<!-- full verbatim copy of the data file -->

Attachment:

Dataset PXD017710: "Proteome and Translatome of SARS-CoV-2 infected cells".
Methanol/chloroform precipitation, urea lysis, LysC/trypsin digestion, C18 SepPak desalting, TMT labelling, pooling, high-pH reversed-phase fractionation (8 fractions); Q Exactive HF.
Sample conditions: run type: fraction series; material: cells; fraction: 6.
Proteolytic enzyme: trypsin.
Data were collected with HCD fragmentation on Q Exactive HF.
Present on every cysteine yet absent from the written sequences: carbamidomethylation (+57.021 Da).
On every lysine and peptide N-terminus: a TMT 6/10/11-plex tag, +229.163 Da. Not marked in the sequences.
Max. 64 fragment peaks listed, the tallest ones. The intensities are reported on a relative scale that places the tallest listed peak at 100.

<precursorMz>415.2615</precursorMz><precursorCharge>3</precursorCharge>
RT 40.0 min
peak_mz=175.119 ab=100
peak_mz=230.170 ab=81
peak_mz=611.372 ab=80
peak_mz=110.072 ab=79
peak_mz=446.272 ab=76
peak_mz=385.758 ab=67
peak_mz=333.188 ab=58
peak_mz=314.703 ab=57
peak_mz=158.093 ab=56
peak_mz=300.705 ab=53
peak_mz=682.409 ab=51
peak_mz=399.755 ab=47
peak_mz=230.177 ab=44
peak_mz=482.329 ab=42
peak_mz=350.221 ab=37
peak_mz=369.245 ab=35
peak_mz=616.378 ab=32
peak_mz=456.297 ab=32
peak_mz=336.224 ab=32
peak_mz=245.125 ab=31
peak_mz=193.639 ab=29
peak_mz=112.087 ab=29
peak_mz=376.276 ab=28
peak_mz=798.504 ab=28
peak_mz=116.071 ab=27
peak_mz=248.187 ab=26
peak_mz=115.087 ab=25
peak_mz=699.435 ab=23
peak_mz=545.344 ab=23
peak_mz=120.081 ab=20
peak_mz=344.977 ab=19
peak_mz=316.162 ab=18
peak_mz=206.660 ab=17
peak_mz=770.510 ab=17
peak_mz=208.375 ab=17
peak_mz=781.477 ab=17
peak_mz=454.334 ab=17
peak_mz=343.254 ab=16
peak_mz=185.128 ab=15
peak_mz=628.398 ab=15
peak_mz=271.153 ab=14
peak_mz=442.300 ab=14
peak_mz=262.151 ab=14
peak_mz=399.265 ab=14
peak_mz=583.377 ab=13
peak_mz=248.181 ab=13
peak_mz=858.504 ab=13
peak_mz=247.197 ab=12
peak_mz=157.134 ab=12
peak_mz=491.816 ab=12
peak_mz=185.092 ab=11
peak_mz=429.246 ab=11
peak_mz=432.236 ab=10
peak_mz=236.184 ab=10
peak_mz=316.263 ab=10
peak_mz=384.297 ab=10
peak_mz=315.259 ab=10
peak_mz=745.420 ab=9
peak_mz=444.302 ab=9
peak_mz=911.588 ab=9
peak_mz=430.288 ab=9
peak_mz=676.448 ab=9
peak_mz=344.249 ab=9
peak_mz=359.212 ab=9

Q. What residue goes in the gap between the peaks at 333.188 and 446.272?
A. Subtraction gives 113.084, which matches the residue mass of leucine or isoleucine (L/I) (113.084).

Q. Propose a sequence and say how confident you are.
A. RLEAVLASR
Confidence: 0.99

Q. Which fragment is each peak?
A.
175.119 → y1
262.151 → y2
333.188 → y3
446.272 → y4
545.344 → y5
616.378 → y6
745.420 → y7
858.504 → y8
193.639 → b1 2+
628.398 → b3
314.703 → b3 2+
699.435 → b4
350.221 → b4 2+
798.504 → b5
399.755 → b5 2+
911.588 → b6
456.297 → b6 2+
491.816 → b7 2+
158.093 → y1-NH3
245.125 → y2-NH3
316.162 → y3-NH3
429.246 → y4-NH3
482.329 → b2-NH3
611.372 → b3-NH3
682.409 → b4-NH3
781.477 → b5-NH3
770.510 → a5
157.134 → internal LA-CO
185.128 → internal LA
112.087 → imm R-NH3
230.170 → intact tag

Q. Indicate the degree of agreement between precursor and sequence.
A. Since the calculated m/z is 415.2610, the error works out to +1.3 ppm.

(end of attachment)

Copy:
Dataset PXD017710: "Proteome and Translatome of SARS-CoV-2 infected cells".
Methanol/chloroform precipitation, urea lysis, LysC/trypsin digestion, C18 SepPak desalting, TMT labelling, pooling, high-pH reversed-phase fractionation (8 fractions); Q Exactive HF.
Sample conditions: run type: fraction series; material: cells; fraction: 6.
Proteolytic enzyme: trypsin.
Data were collected with HCD fragmentation on Q Exactive HF.
Present on every cysteine yet absent from the written sequences: carbamidomethylation (+57.021 Da).
On every lysine and peptide N-terminus: a TMT 6/10/11-plex tag, +229.163 Da. Not marked in the sequences.
Max. 64 fragment peaks listed, the tallest ones. The intensities are reported on a relative scale that places the tallest listed peak at 100.

<precursorMz>415.2615</precursorMz><precursorCharge>3</precursorCharge>
RT 40.0 min
peak_mz=175.119 ab=100
peak_mz=230.170 ab=81
peak_mz=611.372 ab=80
peak_mz=110.072 ab=79
peak_mz=446.272 ab=76
peak_mz=385.758 ab=67
peak_mz=333.188 ab=58
peak_mz=314.703 ab=57
peak_mz=158.093 ab=56
peak_mz=300.705 ab=53
peak_mz=682.409 ab=51
peak_mz=399.755 ab=47
peak_mz=230.177 ab=44
peak_mz=482.329 ab=42
peak_mz=350.221 ab=37
peak_mz=369.245 ab=35
peak_mz=616.378 ab=32
peak_mz=456.297 ab=32
peak_mz=336.224 ab=32
peak_mz=245.125 ab=31
peak_mz=193.639 ab=29
peak_mz=112.087 ab=29
peak_mz=376.276 ab=28
peak_mz=798.504 ab=28
peak_mz=116.071 ab=27
peak_mz=248.187 ab=26
peak_mz=115.087 ab=25
peak_mz=699.435 ab=23
peak_mz=545.344 ab=23
peak_mz=120.081 ab=20
peak_mz=344.977 ab=19
peak_mz=316.162 ab=18
peak_mz=206.660 ab=17
peak_mz=770.510 ab=17
peak_mz=208.375 ab=17
peak_mz=781.477 ab=17
peak_mz=454.334 ab=17
peak_mz=343.254 ab=16
peak_mz=185.128 ab=15
peak_mz=628.398 ab=15
peak_mz=271.153 ab=14
peak_mz=442.300 ab=14
peak_mz=262.151 ab=14
peak_mz=399.265 ab=14
peak_mz=583.377 ab=13
peak_mz=248.181 ab=13
peak_mz=858.504 ab=13
peak_mz=247.197 ab=12
peak_mz=157.134 ab=12
peak_mz=491.816 ab=12
peak_mz=185.092 ab=11
peak_mz=429.246 ab=11
peak_mz=432.236 ab=10
peak_mz=236.184 ab=10
peak_mz=316.263 ab=10
peak_mz=384.297 ab=10
peak_mz=315.259 ab=10
peak_mz=745.420 ab=9
peak_mz=444.302 ab=9
peak_mz=911.588 ab=9
peak_mz=430.288 ab=9
peak_mz=676.448 ab=9
peak_mz=344.249 ab=9
peak_mz=359.212 ab=9

Q. What residue goes in the gap between the peaks at 333.188 and 446.272?
A. Subtraction gives 113.084, which matches the residue mass of leucine or isoleucine (L/I) (113.084).

Q. Propose a sequence and say how confident you are.
A. RLEAVLASR
Confidence: 0.99

Q. Which fragment is each peak?
A.
175.119 → y1
262.151 → y2
333.188 → y3
446.272 → y4
545.344 → y5
616.378 → y6
745.420 → y7
858.504 → y8
193.639 → b1 2+
628.398 → b3
314.703 → b3 2+
699.435 → b4
350.221 → b4 2+
798.504 → b5
399.755 → b5 2+
911.588 → b6
456.297 → b6 2+
491.816 → b7 2+
158.093 → y1-NH3
245.125 → y2-NH3
316.162 → y3-NH3
429.246 → y4-NH3
482.329 → b2-NH3
611.372 → b3-NH3
682.409 → b4-NH3
781.477 → b5-NH3
770.510 → a5
157.134 → internal LA-CO
185.128 → internal LA
112.087 → imm R-NH3
230.170 → intact tag

Q. Indicate the degree of agreement between precursor and sequence.
A. Since the calculated m/z is 415.2610, the error works out to +1.3 ppm.